Difference between revisions of "Field:Fractals"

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===Irregular Dimension===
 
===Irregular Dimension===
 
Fractals are too irregular to be defined by tradition or Euclidean geometry language. Objects that can be described by Euclidean geometric dimensions include a line (1 dimension), a square (2 dimension), and a cube (3 dimension). Fractals are instead described by a specific term called Hausdorff or fractal dimension that measures how fully a fractal seems to fill space. For example, going back to the coastline example above, the coastline of Norway has an estimated fractal dimension of about 1.52.
 
Fractals are too irregular to be defined by tradition or Euclidean geometry language. Objects that can be described by Euclidean geometric dimensions include a line (1 dimension), a square (2 dimension), and a cube (3 dimension). Fractals are instead described by a specific term called Hausdorff or fractal dimension that measures how fully a fractal seems to fill space. For example, going back to the coastline example above, the coastline of Norway has an estimated fractal dimension of about 1.52.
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Click here to learn more about [[Fractal Dimension]] and how it is calculated.
 
Click here to learn more about [[Fractal Dimension]] and how it is calculated.
  

Revision as of 14:52, 1 June 2009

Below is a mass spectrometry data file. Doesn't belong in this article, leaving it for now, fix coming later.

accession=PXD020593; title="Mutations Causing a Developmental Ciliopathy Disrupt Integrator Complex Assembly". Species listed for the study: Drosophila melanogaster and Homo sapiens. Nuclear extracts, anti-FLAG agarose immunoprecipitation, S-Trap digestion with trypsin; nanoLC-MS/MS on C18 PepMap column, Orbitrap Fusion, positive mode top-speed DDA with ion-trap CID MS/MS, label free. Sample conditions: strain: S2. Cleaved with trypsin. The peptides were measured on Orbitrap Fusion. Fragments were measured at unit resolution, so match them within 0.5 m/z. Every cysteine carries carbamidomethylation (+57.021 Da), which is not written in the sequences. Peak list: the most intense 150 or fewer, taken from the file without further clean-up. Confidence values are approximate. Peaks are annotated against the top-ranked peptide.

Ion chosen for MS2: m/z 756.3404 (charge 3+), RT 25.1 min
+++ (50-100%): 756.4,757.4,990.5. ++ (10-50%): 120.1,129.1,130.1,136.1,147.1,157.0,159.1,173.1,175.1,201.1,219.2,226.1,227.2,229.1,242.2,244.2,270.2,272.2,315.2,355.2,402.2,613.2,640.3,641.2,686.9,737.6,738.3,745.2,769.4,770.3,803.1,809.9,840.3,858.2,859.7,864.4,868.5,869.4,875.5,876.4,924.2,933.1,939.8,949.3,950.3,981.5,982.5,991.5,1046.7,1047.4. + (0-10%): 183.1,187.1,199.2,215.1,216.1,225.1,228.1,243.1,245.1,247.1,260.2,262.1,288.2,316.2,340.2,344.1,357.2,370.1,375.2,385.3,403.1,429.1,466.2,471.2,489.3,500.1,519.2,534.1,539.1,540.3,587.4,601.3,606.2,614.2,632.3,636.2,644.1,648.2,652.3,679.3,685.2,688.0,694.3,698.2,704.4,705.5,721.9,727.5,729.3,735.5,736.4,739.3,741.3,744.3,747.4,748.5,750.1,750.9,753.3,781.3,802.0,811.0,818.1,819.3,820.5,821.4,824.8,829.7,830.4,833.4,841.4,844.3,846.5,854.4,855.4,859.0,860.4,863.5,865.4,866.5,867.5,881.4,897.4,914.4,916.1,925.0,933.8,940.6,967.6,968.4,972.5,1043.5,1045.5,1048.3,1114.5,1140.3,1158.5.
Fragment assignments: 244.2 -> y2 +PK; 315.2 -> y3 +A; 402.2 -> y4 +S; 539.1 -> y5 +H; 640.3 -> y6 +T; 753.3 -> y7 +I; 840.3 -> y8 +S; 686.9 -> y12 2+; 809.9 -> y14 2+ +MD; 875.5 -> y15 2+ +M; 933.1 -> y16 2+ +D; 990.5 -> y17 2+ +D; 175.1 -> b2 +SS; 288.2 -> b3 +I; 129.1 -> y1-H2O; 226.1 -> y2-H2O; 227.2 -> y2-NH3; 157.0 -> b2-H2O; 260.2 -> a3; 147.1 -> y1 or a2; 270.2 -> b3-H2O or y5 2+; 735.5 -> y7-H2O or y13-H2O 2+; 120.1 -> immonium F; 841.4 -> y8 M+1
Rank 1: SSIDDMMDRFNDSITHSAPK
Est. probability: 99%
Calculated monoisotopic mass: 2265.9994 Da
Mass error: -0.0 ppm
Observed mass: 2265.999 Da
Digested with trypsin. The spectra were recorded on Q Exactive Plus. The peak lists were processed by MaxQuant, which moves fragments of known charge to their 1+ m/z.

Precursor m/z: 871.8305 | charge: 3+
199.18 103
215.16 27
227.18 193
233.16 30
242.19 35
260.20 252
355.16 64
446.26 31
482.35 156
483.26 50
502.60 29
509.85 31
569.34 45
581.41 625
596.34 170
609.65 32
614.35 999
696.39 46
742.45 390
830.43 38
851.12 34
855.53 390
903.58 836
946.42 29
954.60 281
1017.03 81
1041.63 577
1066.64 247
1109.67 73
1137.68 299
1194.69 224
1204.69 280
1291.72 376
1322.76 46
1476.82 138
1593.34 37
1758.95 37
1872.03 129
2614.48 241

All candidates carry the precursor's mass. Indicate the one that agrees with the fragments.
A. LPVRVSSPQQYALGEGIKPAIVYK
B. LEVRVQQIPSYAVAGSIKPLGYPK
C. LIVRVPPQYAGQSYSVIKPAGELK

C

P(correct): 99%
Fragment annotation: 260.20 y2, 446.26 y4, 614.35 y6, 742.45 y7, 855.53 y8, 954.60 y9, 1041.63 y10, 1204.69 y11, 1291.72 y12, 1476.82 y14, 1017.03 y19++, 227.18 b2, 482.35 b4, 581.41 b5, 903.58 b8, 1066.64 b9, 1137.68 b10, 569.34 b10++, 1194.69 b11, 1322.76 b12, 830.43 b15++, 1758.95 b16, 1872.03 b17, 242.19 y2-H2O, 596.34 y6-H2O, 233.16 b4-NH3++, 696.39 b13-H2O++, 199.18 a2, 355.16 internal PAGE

Fractals

NorwayCoastline.png

A fractal is often defined as a geometry shape that is self-similarity>, or whose magnified parts look like a smaller copy of the whole. It was coined by Benoit Mandelbolt in 1975 from the latin term ‘’fractus’’ meaning ”fragmented” or “irregular”.

This concept can be explained in a commonly used nature analogy involving the coastline of an island:

 Suppose you wanted to measure the total perimeter of an island. You could begin by roughly estimating
 the perimeter of the island by measuring the border of the island from a high vantage point like an
 airplane and using miles as units. Next, to be more accurate, you could walk along the island's borders
 and measure around its various coves and bays using a measuring tape. Then, if you wanted to be really
 accurate, you could carefully measurement around every single protruding rock and detail of the island
 with a yardstick or even a foot-long ruler.

Clearly, the perimeter of the island would grow as you decrease the size of your measuring device and increase the accuracy of your measurements. Also, the island would more or less like similar (in terms of becoming more and more jagged and complex) as you continued to decrease your measuring device.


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